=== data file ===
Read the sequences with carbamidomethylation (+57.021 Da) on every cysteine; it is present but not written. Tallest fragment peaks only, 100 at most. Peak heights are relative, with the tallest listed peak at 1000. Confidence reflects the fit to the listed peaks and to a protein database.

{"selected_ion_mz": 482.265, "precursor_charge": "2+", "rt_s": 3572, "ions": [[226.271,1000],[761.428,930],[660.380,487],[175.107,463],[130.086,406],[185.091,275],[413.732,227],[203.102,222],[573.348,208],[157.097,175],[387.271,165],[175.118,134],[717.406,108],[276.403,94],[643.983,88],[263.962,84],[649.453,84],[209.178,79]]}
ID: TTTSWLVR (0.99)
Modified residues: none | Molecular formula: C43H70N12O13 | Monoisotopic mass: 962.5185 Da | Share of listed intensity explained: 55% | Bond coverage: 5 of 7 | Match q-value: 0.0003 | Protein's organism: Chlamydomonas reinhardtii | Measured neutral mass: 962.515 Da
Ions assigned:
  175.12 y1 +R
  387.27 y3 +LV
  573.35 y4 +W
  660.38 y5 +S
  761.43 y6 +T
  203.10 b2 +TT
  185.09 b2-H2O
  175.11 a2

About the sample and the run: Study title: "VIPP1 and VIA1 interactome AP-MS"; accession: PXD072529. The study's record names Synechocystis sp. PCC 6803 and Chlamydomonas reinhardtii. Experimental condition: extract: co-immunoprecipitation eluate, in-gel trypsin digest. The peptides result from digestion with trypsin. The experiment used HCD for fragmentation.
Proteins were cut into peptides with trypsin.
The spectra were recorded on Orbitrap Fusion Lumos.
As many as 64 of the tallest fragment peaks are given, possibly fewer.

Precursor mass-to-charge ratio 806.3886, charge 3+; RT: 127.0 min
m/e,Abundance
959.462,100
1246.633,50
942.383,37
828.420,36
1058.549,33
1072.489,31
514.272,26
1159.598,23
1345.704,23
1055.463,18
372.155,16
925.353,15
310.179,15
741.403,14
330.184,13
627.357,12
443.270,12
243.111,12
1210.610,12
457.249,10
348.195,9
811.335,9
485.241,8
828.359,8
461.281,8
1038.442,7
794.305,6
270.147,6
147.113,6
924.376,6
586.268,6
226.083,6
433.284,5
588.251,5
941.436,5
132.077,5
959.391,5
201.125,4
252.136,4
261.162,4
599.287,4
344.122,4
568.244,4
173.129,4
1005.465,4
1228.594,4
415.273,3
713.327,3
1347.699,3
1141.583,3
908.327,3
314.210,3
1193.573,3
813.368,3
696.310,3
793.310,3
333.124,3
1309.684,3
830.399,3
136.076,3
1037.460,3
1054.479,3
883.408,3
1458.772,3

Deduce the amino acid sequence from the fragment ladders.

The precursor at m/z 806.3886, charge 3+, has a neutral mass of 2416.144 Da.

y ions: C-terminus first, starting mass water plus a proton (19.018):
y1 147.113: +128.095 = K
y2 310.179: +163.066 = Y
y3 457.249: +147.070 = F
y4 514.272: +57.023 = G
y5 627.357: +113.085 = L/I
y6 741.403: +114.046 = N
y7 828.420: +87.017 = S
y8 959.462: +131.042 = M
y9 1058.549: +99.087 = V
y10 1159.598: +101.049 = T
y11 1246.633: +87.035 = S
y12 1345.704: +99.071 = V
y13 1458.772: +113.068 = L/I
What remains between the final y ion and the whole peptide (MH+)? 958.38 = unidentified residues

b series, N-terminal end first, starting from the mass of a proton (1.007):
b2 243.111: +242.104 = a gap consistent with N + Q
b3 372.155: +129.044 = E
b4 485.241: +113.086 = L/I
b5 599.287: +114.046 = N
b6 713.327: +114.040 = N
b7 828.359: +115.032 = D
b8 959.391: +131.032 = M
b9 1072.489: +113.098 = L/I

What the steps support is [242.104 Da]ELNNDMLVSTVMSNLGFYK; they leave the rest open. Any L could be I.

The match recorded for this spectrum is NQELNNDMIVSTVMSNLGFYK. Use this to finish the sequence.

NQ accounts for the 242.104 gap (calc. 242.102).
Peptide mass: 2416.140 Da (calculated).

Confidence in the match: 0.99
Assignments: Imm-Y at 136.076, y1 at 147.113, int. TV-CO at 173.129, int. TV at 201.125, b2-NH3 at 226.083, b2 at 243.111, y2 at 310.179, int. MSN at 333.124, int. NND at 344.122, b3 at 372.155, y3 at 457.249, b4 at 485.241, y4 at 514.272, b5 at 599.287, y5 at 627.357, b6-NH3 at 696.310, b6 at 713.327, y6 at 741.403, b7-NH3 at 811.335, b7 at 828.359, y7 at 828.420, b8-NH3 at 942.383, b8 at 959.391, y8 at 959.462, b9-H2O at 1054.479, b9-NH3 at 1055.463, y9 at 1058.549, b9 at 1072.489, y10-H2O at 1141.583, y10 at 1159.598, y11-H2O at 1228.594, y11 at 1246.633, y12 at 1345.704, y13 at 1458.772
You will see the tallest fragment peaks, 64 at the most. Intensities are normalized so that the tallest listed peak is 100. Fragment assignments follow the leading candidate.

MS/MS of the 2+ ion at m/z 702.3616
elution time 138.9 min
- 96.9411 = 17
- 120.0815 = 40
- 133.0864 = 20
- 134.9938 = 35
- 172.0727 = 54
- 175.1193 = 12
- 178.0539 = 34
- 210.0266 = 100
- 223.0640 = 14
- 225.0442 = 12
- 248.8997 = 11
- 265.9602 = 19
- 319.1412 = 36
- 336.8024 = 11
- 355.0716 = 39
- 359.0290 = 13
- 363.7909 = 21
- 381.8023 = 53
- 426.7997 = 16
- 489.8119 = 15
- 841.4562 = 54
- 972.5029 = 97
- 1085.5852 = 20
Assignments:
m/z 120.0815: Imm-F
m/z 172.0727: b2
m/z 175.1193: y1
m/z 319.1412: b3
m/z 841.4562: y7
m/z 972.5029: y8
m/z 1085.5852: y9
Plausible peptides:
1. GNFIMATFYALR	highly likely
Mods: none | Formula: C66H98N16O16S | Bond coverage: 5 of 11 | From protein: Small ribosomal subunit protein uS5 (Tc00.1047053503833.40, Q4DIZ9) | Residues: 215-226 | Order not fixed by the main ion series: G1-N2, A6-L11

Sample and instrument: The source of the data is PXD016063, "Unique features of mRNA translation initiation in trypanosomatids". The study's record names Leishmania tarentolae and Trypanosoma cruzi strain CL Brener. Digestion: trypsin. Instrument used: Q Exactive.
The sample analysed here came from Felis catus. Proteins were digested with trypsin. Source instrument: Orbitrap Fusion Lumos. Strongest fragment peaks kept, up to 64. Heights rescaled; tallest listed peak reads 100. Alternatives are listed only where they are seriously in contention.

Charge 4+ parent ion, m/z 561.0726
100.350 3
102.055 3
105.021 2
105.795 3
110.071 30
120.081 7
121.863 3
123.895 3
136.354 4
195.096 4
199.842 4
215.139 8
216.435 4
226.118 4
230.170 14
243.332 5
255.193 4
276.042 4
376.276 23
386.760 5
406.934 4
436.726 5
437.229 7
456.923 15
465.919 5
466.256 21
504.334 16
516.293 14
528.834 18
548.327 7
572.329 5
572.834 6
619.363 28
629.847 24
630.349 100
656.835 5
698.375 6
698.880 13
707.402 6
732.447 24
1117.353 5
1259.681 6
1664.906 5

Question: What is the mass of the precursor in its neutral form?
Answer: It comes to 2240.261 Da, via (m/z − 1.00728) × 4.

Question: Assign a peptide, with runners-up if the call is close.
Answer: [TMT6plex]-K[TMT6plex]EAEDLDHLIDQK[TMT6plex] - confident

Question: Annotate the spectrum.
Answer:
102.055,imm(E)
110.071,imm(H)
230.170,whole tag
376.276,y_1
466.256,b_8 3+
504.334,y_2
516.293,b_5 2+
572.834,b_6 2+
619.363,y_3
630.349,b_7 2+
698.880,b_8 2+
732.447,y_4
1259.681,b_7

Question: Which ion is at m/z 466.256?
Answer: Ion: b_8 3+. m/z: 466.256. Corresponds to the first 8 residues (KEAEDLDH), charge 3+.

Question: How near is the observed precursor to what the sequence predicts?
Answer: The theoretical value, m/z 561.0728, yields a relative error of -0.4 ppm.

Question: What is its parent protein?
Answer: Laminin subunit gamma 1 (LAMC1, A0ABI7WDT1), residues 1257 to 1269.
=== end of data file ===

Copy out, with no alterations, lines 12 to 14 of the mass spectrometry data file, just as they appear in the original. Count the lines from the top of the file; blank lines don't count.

  185.09 b2-H2O
  175.11 a2

About the sample and the run: Study title: "VIPP1 and VIA1 interactome AP-MS"; accession: PXD072529. The study's record names Synechocystis sp. PCC 6803 and Chlamydomonas reinhardtii. Experimental condition: extract: co-immunoprecipitation eluate, in-gel trypsin digest. The peptides result from digestion with trypsin. The experiment used HCD for fragmentation.